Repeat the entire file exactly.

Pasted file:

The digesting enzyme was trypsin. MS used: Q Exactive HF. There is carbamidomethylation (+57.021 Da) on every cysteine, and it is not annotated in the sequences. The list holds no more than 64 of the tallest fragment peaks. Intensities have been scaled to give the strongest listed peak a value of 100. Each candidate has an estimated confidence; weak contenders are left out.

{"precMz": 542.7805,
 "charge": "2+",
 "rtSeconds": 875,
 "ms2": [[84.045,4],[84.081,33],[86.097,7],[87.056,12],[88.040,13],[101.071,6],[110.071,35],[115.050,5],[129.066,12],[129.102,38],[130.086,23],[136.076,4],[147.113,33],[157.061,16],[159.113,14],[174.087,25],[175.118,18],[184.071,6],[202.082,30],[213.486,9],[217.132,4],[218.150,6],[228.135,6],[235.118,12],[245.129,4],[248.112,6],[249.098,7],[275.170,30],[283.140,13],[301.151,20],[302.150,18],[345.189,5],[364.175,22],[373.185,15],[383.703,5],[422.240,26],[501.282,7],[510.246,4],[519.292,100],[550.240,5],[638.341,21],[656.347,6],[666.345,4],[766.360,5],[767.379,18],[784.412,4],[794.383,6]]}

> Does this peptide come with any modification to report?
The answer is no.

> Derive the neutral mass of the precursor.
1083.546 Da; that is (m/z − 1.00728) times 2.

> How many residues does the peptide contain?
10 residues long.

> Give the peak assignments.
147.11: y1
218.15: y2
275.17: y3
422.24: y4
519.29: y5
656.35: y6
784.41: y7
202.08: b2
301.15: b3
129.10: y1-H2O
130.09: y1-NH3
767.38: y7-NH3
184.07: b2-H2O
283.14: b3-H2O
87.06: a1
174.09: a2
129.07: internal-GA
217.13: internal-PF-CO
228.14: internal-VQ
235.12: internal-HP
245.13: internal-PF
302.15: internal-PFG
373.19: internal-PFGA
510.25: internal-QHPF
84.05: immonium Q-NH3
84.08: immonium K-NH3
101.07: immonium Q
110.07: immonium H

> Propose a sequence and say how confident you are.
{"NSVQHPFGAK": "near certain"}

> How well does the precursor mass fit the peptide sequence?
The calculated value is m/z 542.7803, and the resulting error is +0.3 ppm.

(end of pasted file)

The digesting enzyme was trypsin. MS used: Q Exactive HF. There is carbamidomethylation (+57.021 Da) on every cysteine, and it is not annotated in the sequences. The list holds no more than 64 of the tallest fragment peaks. Intensities have been scaled to give the strongest listed peak a value of 100. Each candidate has an estimated confidence; weak contenders are left out.

{"precMz": 542.7805,
 "charge": "2+",
 "rtSeconds": 875,
 "ms2": [[84.045,4],[84.081,33],[86.097,7],[87.056,12],[88.040,13],[101.071,6],[110.071,35],[115.050,5],[129.066,12],[129.102,38],[130.086,23],[136.076,4],[147.113,33],[157.061,16],[159.113,14],[174.087,25],[175.118,18],[184.071,6],[202.082,30],[213.486,9],[217.132,4],[218.150,6],[228.135,6],[235.118,12],[245.129,4],[248.112,6],[249.098,7],[275.170,30],[283.140,13],[301.151,20],[302.150,18],[345.189,5],[364.175,22],[373.185,15],[383.703,5],[422.240,26],[501.282,7],[510.246,4],[519.292,100],[550.240,5],[638.341,21],[656.347,6],[666.345,4],[766.360,5],[767.379,18],[784.412,4],[794.383,6]]}

> Does this peptide come with any modification to report?
The answer is no.

> Derive the neutral mass of the precursor.
1083.546 Da; that is (m/z − 1.00728) times 2.

> How many residues does the peptide contain?
10 residues long.

> Give the peak assignments.
147.11: y1
218.15: y2
275.17: y3
422.24: y4
519.29: y5
656.35: y6
784.41: y7
202.08: b2
301.15: b3
129.10: y1-H2O
130.09: y1-NH3
767.38: y7-NH3
184.07: b2-H2O
283.14: b3-H2O
87.06: a1
174.09: a2
129.07: internal-GA
217.13: internal-PF-CO
228.14: internal-VQ
235.12: internal-HP
245.13: internal-PF
302.15: internal-PFG
373.19: internal-PFGA
510.25: internal-QHPF
84.05: immonium Q-NH3
84.08: immonium K-NH3
101.07: immonium Q
110.07: immonium H

> Propose a sequence and say how confident you are.
{"NSVQHPFGAK": "near certain"}

> How well does the precursor mass fit the peptide sequence?
The calculated value is m/z 542.7803, and the resulting error is +0.3 ppm.